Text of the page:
Manneken Pis is an eminent Brussels landmark famous for its unique appearance. The Manneken-Pis is actually a small bronze fountain statue presenting a naked infant boy urinating into the basin of fountain. The statue was designed by Jerome Duquesnoy, a Baroque sculptor from Rome, who is specialized for portraying unbelievable emotions on his sketches. There seems to be a bit of confusion about the placement of the statue; it is believed to be put in place in the year 1618 or 1619. The statue endures a similar cultural importance as Copenhagen's Little Mermaid, created by Edvard Eriksen.
The famed sculpture is positioned at the joining point of Rue du Chêne/Eikstraat and Rue de l'Étuve/Stoofstraat. One is reachable to the sculpture by taking the left lane next from the renowned Grand Place to the Brussels Town Hall. After a small walk of about hundred meters from Grand Palace, one gets to view the sculpture. The sculpture has been repeatedly stolen several times; the current figure is an imitation from 1965. The real statue is safely kept at the Maison du Roi/Broodhuis on the Grand Place, the famed central square of Brussels.
There are many interesting tales attached to the statue; however, the most famed one is related to the Duke Godfrey III of Leuven. In the year, 1142, the soldiers of this two-year-old lord were fighting opposite the Berthouts, the lords of Grimbergen, in Ransbeke. The soldiers, who were saving the infant lord, hang him on a tree, after putting the lord into a basket, to encourage the enemies. From the tree, the infant lord urinated on the soldiers of an ancient knightly family, Berthouts, who finally lost the battle. The incident became one of the inspirations behind the Manneken-Pis Fountain.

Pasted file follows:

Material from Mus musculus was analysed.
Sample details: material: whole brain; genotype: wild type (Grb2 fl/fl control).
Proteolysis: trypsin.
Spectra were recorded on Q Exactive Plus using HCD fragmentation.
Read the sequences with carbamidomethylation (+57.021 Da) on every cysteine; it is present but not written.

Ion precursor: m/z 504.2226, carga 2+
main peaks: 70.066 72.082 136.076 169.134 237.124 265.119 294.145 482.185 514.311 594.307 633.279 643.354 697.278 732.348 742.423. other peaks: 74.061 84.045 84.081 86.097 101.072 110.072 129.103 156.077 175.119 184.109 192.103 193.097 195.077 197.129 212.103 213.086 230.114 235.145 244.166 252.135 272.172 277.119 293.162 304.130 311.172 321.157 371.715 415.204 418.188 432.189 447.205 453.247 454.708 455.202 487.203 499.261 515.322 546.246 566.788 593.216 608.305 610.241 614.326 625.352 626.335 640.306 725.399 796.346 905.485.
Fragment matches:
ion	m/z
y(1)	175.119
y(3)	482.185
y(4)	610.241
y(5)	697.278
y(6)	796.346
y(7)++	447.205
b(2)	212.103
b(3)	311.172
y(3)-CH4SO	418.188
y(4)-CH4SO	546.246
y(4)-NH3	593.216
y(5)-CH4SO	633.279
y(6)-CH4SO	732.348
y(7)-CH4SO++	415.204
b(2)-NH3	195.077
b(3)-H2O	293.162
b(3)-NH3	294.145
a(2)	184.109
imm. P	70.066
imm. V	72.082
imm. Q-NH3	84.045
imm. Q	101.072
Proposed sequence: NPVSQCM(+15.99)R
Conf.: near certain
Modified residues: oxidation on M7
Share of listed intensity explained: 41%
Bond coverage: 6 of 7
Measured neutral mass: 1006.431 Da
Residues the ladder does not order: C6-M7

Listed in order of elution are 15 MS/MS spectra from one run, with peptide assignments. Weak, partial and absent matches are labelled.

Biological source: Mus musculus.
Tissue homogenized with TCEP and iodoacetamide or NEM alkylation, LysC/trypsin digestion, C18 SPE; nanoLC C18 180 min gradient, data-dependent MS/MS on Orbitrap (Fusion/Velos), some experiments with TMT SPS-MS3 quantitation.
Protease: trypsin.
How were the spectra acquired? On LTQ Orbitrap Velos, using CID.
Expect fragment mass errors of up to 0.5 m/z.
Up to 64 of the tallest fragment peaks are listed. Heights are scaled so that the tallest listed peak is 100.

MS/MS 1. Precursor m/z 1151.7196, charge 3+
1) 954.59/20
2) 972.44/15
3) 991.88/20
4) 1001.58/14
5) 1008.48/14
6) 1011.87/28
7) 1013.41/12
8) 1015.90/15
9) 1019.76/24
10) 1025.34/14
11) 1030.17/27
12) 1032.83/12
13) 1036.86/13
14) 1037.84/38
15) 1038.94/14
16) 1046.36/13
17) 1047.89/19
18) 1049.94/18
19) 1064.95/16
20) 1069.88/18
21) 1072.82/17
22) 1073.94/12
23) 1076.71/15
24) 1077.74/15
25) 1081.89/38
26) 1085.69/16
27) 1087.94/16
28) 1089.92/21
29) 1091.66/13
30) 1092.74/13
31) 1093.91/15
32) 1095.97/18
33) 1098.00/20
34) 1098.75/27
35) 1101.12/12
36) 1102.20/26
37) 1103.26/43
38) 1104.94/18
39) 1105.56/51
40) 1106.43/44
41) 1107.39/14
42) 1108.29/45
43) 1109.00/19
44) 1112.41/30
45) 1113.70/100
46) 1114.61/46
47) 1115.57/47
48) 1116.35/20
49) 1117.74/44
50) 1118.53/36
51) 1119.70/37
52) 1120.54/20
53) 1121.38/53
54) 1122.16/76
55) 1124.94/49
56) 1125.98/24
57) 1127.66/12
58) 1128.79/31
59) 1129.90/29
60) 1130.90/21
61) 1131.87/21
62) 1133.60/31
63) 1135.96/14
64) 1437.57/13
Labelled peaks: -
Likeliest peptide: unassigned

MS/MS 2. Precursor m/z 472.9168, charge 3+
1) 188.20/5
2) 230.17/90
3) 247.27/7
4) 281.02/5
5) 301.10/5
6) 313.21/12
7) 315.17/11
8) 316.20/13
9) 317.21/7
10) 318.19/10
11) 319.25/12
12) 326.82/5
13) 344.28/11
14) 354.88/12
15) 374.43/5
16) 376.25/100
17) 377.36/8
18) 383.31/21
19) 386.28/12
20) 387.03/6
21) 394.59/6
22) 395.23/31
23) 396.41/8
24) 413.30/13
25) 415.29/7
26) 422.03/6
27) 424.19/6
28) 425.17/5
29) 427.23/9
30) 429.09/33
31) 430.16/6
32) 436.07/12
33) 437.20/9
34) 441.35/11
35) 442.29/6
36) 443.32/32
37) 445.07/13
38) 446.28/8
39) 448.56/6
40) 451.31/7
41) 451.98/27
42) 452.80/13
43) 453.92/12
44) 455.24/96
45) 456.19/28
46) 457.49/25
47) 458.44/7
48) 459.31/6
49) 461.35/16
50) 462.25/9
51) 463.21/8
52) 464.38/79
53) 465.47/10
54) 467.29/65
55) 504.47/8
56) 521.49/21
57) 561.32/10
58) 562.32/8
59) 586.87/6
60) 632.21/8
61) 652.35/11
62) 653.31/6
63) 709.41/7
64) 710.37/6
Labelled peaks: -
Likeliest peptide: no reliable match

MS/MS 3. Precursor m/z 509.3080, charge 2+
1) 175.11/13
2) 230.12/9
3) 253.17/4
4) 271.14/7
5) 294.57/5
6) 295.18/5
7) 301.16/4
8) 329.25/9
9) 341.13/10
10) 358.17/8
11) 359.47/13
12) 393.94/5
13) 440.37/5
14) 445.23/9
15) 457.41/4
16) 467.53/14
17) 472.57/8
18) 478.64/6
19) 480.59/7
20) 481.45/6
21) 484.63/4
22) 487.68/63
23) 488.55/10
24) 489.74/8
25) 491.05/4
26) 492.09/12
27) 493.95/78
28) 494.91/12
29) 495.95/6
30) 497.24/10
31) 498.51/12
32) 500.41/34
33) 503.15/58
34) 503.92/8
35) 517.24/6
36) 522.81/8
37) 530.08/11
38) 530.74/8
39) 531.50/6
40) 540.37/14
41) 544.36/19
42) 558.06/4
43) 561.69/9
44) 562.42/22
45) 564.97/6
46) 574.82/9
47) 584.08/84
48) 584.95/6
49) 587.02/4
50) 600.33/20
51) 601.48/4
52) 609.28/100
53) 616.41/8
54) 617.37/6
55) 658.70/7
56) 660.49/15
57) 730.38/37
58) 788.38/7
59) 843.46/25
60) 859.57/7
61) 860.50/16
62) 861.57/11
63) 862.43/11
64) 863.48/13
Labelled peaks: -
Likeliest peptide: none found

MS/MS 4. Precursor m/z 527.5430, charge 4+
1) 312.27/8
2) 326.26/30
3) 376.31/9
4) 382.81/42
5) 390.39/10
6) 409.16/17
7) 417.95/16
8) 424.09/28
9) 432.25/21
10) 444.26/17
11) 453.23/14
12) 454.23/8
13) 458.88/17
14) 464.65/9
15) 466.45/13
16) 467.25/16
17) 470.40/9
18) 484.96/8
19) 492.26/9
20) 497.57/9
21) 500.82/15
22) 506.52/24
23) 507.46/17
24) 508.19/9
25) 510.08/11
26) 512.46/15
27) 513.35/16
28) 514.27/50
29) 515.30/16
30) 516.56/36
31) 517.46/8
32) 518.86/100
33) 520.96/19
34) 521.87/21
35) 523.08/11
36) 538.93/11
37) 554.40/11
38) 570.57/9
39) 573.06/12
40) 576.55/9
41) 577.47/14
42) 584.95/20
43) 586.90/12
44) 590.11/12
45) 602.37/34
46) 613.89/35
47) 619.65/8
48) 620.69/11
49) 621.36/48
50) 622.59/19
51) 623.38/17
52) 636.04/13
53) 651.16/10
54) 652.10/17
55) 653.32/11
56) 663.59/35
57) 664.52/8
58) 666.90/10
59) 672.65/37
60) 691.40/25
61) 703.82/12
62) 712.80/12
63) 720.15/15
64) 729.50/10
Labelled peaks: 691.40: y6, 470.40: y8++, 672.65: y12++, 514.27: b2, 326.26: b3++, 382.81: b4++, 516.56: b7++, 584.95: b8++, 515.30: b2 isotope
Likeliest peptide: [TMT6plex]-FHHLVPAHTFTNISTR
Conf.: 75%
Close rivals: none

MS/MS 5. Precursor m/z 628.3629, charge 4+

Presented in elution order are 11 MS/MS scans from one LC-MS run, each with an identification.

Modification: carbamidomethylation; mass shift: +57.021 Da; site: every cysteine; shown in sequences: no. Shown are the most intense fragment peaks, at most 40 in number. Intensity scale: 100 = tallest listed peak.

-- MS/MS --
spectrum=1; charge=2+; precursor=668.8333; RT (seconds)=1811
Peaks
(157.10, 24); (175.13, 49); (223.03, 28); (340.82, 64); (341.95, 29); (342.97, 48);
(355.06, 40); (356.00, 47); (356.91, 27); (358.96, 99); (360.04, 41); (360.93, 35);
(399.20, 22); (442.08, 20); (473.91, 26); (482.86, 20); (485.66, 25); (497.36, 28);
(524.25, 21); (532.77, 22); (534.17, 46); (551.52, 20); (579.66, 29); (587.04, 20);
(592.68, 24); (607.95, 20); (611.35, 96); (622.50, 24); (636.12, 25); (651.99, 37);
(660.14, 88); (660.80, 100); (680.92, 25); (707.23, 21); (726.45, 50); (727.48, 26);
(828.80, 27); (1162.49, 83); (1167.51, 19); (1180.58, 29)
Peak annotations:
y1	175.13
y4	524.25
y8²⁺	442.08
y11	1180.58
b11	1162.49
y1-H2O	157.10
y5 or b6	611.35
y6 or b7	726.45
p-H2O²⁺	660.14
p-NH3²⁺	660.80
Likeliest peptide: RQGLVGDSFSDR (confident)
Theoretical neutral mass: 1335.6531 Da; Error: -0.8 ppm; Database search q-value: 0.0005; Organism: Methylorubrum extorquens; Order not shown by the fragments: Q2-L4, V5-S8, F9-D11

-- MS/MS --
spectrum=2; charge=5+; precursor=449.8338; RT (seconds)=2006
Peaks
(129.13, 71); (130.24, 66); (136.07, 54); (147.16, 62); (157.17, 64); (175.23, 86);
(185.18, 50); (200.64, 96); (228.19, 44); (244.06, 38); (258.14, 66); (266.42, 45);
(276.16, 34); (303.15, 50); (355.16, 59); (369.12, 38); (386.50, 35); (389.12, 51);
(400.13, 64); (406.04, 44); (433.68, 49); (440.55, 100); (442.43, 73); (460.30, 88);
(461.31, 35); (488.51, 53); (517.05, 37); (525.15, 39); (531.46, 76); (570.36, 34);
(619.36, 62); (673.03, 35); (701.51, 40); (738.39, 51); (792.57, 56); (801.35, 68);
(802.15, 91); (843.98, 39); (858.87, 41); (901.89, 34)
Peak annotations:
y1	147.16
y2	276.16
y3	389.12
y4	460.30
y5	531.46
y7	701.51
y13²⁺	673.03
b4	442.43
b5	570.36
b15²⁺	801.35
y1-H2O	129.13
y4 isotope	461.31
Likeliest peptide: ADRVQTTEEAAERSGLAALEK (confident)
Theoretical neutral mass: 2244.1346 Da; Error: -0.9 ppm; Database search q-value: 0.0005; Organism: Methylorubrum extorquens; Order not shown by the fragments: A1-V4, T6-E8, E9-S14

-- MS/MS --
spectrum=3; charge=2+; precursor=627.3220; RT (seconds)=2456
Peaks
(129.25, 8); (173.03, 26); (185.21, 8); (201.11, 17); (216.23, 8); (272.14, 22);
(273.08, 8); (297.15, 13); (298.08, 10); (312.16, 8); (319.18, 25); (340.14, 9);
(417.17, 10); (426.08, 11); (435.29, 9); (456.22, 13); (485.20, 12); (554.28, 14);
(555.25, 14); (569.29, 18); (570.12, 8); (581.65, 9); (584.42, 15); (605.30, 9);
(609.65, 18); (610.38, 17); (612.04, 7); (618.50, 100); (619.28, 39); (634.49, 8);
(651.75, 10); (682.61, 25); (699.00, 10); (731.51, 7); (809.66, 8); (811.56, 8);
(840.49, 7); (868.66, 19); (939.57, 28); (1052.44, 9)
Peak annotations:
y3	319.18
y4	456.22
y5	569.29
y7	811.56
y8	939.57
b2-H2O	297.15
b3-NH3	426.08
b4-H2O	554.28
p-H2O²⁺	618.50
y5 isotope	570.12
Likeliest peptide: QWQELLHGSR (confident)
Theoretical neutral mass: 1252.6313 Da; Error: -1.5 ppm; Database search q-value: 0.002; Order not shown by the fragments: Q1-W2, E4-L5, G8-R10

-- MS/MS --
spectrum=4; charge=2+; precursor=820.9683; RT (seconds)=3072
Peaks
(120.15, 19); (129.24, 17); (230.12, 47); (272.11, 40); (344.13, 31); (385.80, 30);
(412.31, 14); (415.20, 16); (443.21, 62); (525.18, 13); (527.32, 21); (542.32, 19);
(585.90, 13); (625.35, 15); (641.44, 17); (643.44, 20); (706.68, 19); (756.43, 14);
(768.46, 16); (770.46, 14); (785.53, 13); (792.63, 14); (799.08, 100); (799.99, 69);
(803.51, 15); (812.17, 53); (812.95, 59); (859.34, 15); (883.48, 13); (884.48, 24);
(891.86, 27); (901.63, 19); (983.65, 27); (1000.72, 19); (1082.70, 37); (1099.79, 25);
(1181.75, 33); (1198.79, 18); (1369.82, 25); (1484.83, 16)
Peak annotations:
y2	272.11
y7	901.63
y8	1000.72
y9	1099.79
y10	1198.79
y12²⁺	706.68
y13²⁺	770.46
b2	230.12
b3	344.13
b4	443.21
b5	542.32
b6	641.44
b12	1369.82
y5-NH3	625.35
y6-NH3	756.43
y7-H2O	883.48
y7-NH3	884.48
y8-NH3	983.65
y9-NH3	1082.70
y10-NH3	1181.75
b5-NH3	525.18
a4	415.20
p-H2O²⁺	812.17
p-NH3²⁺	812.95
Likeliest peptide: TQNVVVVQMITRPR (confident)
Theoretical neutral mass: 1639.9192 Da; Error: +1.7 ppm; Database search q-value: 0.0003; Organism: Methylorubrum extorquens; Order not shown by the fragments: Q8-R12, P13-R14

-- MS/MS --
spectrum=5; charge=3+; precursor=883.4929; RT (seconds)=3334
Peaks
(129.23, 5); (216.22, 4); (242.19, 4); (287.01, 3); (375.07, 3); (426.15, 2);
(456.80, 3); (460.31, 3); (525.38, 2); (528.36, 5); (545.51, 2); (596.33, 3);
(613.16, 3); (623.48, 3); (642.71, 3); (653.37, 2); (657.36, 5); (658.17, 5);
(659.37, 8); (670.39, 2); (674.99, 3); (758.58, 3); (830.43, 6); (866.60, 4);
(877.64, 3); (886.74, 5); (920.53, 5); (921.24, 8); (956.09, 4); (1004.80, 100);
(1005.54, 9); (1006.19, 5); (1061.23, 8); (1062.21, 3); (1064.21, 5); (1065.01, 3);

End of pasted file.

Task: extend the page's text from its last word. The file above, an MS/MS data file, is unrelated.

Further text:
The costume of the sculpture is frequently changed every week, according to a published timetable, which is placed on the railings around the Manneken-Pis fountain. His wardrobe comprises thousands of interesting attires, many of which may be witnessed in a permanent display within the City Museum, positioned in the Grand Place, just parallel to the Town Hall. The attires are managed by the nonprofit organization called The Friends of Manneken-Pis that analyze hundreds of designs presented each year, and later choose a small number of costumes to be made and used.
However, the proliferation of attires is a twentieth-century origin, but the episodic use of attires dates back to the seventeenth-century. The changing of the costume is a vibrant and beautiful ceremony, frequently accompanied by enchanting brass band music. It’s a never-miss occasion, viewed by almost all the locals.